Writer(s): Gary Ross, Suzanne Collins, Billy Ray
Director: Gary Ross
Production Co.(s): Lionsgate; Color Force
Adapted from: The Hunger Games (Novel) by Suzanne Collins (© 2008)
The Story on the Screen
In the film The Hunger Games, the main character, Katniss Everdeen, is a skilled and resourceful 16-year-old girl who inhabits a poor, coal-mining region (District 12) in a dystopian future nation called Panem, which appears to have risen from the ashes of an apocalyptic event. The history of Panem includes a bloody, quashed rebellion nearly a century before the story opens that is commemorated annually by means of the "Hunger Games"—a vicious, ritualistic, battle-to-the-death between teenaged combatants (called "Tributes") from each of the 12 districts that make up the nation.
Every year, two Tributes—one boy and one girl between the ages of 12 and 18—are selected by lottery from each district (in a ritualistic ceremony called "the Reaping") and transported to Capitol City, the glistening seat of power in Panem. There, they are groomed, coiffed and paraded in front of its decadent throngs before being thrust into a vast outdoor arena, where they must battle each other and the pseudo-natural elements of the highly controlled environment until only one remains alive and is crowned the victor. The spectacle and competition are broadcast nationally in the manner of a hyper-amped reality television show and couched officially in terms of ongoing patriotic healing of the nation—thereby constituting a voyeuristic bloodbath with political overtones. And each victor is lauded as bringing glory to his or her district.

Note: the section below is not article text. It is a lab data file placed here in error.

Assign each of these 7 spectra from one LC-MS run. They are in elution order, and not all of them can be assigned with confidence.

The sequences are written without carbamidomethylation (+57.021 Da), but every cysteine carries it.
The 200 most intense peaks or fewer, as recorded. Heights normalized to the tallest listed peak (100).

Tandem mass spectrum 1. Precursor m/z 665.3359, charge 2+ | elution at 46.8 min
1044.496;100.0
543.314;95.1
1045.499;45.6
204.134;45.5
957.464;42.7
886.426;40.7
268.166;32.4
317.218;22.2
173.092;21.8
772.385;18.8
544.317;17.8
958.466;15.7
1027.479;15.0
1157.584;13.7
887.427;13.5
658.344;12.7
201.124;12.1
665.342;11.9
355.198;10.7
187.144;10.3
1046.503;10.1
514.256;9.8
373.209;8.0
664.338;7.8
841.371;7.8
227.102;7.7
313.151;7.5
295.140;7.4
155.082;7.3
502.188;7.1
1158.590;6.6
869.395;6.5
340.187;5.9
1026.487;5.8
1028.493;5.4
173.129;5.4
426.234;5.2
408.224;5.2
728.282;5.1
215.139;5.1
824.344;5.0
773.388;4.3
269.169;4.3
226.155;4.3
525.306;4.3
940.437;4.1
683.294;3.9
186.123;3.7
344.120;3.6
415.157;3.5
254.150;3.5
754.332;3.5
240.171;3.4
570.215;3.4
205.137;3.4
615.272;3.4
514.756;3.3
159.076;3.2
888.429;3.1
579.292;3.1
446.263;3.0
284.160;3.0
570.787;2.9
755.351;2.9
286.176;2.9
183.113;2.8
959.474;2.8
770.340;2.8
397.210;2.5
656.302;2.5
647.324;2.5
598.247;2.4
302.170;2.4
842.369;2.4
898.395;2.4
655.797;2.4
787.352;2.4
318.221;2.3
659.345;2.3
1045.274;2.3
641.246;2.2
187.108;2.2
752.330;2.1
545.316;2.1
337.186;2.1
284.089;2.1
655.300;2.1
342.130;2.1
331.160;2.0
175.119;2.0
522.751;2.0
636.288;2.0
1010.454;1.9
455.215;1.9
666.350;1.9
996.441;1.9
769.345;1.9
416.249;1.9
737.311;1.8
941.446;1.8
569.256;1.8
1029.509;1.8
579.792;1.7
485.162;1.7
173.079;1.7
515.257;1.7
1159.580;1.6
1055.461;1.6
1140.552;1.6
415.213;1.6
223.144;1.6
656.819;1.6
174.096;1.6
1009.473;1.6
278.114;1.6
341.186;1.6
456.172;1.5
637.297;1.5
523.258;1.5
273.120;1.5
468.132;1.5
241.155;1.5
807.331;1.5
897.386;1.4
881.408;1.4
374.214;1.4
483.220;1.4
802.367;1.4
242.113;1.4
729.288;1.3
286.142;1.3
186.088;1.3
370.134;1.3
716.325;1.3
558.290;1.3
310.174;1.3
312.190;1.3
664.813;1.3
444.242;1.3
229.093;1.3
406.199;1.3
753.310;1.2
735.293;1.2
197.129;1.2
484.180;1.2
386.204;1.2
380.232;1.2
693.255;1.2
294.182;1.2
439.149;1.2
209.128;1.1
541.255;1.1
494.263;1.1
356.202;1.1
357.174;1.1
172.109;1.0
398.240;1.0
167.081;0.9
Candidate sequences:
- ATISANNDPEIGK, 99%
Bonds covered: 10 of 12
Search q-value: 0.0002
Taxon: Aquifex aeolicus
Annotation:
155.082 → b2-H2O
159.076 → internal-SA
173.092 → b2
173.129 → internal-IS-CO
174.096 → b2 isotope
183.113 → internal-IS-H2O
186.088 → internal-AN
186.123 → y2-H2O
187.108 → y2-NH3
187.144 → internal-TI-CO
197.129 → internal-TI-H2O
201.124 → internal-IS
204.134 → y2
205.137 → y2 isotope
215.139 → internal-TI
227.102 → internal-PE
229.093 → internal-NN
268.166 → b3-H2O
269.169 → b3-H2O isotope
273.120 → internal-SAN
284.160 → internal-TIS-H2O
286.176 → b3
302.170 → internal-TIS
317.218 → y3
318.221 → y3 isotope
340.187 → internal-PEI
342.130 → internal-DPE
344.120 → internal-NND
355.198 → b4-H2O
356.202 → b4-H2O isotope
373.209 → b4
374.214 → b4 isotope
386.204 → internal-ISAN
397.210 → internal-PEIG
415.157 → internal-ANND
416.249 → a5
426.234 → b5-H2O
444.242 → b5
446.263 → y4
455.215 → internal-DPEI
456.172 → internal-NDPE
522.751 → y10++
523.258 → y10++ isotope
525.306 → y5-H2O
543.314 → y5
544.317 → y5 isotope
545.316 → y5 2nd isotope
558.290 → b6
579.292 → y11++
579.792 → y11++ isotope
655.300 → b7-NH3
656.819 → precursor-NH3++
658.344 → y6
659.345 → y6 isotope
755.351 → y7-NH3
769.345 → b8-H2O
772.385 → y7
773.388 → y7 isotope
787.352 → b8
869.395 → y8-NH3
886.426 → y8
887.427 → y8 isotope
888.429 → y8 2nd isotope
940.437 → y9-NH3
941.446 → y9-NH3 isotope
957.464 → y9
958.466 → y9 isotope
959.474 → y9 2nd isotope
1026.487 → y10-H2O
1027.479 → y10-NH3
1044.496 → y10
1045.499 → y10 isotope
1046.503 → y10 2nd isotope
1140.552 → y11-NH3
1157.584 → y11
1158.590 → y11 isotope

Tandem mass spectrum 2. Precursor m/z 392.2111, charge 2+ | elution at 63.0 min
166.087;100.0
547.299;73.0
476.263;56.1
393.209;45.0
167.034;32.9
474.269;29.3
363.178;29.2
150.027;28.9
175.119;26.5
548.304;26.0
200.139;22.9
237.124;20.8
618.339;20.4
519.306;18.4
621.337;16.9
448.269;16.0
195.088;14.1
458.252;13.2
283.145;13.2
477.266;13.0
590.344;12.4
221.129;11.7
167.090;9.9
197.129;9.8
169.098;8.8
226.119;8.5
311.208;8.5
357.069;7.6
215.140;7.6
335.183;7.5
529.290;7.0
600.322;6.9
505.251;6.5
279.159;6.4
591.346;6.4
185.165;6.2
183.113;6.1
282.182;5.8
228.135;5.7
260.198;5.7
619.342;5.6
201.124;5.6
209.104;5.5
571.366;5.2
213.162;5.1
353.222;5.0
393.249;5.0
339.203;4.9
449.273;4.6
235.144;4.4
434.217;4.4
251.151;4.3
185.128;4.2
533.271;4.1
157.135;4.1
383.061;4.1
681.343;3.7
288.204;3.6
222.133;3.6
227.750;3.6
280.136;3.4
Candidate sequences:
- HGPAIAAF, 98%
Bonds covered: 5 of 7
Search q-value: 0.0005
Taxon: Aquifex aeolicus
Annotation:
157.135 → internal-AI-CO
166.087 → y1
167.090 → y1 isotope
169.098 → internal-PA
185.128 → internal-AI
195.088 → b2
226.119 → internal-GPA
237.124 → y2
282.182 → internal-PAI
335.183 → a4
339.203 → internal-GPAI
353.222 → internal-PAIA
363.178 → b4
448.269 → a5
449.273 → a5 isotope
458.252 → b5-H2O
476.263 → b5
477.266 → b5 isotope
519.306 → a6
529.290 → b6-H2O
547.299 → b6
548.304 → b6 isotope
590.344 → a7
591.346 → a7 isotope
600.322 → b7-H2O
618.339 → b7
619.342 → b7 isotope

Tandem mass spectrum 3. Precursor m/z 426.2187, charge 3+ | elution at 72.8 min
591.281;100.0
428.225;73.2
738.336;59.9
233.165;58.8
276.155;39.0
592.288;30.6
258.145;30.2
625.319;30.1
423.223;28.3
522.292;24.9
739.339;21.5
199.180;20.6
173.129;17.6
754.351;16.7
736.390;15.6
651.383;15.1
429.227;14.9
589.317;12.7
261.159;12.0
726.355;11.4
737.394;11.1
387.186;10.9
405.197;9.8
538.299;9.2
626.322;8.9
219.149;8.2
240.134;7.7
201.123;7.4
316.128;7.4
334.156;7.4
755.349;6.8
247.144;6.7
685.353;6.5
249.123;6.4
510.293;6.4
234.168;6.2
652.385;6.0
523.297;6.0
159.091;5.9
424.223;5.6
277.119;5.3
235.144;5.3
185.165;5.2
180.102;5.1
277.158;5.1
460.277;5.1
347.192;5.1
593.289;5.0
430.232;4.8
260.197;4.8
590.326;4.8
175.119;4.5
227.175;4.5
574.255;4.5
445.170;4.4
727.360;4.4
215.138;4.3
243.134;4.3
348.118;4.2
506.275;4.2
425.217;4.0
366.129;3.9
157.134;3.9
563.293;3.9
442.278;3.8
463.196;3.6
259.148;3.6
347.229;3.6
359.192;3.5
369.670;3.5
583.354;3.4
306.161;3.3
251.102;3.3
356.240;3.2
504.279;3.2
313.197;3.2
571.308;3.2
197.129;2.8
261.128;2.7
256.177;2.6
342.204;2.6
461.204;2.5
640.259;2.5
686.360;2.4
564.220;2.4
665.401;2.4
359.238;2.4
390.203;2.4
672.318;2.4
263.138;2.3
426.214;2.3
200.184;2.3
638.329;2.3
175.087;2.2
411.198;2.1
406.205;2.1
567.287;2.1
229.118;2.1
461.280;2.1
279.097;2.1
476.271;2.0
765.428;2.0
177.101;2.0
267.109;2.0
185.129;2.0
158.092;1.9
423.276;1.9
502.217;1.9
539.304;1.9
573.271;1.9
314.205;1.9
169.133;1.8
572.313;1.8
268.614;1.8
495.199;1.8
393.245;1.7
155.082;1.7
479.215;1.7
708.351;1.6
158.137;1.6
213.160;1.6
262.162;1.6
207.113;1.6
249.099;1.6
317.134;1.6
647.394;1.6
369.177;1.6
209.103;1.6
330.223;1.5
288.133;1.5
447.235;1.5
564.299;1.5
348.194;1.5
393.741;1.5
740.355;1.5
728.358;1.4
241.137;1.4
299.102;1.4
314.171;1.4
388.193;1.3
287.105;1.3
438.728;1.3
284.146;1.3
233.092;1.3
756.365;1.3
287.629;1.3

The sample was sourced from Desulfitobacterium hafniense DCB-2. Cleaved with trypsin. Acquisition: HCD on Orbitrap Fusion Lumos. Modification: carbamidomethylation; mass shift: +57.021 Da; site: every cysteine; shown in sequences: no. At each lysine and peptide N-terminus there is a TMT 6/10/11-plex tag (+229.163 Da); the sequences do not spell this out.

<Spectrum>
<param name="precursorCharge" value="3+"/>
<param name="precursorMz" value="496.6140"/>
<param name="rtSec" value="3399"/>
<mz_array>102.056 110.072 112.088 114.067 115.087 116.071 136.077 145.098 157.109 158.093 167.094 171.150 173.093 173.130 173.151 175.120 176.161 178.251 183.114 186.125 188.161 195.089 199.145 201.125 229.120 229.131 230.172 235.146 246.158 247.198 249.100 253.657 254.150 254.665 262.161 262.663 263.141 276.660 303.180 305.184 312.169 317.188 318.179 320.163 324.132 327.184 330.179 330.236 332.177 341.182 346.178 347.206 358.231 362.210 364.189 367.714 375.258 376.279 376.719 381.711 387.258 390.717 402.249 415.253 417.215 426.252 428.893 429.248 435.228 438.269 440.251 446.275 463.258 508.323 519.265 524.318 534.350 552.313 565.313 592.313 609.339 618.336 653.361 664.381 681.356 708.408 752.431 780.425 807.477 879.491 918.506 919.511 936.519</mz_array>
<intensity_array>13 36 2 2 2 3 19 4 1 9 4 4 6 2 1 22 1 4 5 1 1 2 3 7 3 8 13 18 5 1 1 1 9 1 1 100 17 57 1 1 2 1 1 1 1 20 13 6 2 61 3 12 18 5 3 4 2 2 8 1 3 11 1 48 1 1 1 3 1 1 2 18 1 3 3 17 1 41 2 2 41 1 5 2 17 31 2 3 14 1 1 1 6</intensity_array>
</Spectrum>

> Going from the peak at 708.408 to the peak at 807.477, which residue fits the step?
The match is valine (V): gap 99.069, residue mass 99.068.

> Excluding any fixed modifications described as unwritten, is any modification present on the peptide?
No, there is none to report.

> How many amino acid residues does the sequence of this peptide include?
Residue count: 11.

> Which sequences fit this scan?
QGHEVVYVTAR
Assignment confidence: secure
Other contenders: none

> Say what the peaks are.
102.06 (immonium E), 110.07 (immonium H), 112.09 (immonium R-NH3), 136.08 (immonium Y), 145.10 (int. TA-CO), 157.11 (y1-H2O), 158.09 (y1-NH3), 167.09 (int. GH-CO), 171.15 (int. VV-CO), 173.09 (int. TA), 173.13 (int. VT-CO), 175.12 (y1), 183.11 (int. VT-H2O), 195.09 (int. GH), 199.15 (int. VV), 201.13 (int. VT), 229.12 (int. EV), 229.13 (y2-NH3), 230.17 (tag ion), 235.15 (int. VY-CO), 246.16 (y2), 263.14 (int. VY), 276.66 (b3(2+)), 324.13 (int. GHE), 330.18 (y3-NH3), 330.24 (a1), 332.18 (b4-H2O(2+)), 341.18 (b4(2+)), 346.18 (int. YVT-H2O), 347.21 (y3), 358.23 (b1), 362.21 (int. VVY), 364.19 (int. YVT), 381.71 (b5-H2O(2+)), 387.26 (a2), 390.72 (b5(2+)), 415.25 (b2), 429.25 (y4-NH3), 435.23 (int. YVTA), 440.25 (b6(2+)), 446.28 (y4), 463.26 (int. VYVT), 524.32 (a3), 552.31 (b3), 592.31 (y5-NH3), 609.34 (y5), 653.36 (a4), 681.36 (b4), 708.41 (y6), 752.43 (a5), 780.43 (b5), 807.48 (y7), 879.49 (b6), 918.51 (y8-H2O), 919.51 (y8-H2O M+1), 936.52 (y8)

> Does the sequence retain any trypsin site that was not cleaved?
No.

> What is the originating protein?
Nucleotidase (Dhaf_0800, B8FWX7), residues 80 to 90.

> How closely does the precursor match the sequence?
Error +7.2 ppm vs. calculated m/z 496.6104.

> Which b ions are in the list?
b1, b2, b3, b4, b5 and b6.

When her younger sister is threatened with selection for a bloody national ritual, the main character, Katniss, volunteers to take her place.
When Katniss's sister, Primrose, is selected as a Tribute during the Reaping in her very first year of eligibility, Katniss rushes to her rescue—volunteering to take her place, knowing that Primrose could not possibly survive in the arena. By doing so, she becomes the first person to ever volunteer from District 12. The lottery choice for her male counterpart falls to Peeta, a boy her own age whom she has known since she was young and whose family owns the bakery in her village.
Soon after Katniss is granted brief goodbyes with her mother, sister, and best male friend, Gale, she and Peeta are whisked away by high-speed train to Capitol City to begin their preparations for the Hunger Games. They are shepherded in their journey by Effie Trinket, a trivial representative of the powers that be in Panem, and accompanied by their designated mentor, Haymitch Abernathy, a self-loathing drunkard and the only person from their district to have ever won the competition—more than two decades before.